Segment 1 Of 2     Next Hearing Segment(2)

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U.S. House of Representatives,
Subcommittee on International Monetary Policy and Trade,
Committee on Financial Services,
Washington, DC.

    The subcommittee met, pursuant to call, at 10:05 a.m., in room 2220, Rayburn House Office Building, Hon. Doug Bereuter, [chairman of the subcommittee], presiding.

    Present: Chairman Bereuter: Representatives Toomey, Capito, Ferguson, Frank, C. Maloney of New York, Carson, Sherman and Sanders.

    Chairman BEREUTER. The hearing will come to order. I apologize for the cramped conditions of the room, but our major hearing room is under renovation at the moment. We'll follow the normal Committee rules with respect to the Ranking Member and this Member and limiting us to 5-minute opening statement and other Members who might appear 3 minutes. We have many conflicts, including some mandatory conferences going on right now.

    In any case, the Subcommittee on International Monetary Policy and Trade meets today in open session to examine the financial crisis in Argentina, including the activities of the International Monetary Fund (IMF) within this country. The subcommittee will hear from the Under Secretary of the Department of the Treasury for International Affairs, Dr. John Taylor, on the subject of Argentina, as the Department of the Treasury is responsible for implementing U.S. policy toward the IMF.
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    The subcommittee has jurisdiction, of course, over international monetary policy generally and the United States' participation in the IMF, both of which are relevant to today's hearing. This is the first hearing under my Chairmanship of this subcommittee which addresses the activities of the IMF as it relates to a particular country. Last year, the subcommittee focused on the regional multilateral development institutions and the Export-Import Bank.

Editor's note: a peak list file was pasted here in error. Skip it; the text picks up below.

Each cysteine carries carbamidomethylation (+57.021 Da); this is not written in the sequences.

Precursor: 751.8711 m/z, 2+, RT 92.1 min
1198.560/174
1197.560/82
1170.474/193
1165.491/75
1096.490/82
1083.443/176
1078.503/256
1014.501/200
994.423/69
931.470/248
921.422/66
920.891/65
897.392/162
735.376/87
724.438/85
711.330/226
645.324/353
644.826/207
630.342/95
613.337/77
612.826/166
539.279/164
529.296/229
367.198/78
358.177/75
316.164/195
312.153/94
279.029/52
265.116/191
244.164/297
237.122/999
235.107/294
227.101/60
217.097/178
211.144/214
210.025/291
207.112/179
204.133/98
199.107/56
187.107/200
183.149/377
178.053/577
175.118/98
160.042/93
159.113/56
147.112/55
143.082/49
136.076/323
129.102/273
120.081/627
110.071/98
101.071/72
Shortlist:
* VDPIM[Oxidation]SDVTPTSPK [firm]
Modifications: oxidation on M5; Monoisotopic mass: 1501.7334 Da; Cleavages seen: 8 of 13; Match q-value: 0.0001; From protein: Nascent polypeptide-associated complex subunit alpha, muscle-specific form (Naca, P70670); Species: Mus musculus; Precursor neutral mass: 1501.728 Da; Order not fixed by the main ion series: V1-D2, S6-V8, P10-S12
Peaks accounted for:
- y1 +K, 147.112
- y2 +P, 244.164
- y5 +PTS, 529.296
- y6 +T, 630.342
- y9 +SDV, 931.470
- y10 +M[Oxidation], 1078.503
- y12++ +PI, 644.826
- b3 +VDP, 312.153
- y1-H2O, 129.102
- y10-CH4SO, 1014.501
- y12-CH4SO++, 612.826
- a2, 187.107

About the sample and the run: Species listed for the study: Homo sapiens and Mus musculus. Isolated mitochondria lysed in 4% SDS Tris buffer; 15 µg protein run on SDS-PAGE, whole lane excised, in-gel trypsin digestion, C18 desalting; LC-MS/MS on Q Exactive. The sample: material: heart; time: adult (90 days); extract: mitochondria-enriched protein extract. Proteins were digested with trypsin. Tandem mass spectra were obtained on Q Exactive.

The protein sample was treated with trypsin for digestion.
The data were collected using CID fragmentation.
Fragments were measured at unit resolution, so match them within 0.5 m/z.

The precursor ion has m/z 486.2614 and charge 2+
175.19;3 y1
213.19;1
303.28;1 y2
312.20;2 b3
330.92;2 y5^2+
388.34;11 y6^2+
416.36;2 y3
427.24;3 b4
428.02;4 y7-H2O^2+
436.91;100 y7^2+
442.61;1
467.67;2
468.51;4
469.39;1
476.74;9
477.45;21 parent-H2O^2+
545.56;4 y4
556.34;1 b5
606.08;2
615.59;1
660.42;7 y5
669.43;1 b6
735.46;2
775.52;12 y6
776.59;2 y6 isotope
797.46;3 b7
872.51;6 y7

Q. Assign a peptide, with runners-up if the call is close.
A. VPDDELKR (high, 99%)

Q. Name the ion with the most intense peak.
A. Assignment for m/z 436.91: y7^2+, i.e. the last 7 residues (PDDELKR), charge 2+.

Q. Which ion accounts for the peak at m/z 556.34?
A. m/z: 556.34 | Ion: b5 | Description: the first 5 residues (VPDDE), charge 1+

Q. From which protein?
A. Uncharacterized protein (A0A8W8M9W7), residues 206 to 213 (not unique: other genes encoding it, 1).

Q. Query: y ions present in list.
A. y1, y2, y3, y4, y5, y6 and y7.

At the outset, I would like to convey to the subcommittee Members the sensitive nature of the political and economic situation in Argentina. For this reason, I would urge the Members to not focus on the internal workings of the Argentine government, but to instead focus on the Argentine policies which are relevant to any future IMF or U.S. assistance to the country.

    Before introducing our distinguished witness, I would like to remark upon the overall fiscal situation in Argentina. At each subcommittee Member's desk, the following two products are found. The Congressional Research Service has provided, at my request, a chronology of events in Argentina and a recent CRS report on the Argentine financial crisis.

    The focus of today's hearing is as follows:

    1. Recent Argentine political and economic history.

    2. The recent economic plan supported by the Argentine government on February 3, 2002.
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    3. The recent role of the IMF in Argentina.

    4. The recommendations of the Meltzer Commission and its dissenting views as it relates to the IMF preconditionality criteria for Argentina; and five—and I'll do this by unanimous consent——

    5. Extending my remarks, some of my own views about the IMF. Because of the limited time, I ask unanimous consent that I may extend my entire statement into the record.

    Without objection, that will be the order.

    First, in order to understand the current economic and political turmoil in Argentina, it's necessary to review recent Argentine history. In 1991, the Argentine government established a currency board to set the peso's value on a one-to-one peg with the U.S. dollar in order to curb hyperinflation. However, because the value of the dollar appreciated over the past 10 years, it became increasingly difficult for Argentina to export its products. As a result, in 1998, Argentina began to fall into a deep recession. At least that was part of the reason. By the end of 2001, Argentina had a total debt of approximately $132 billion.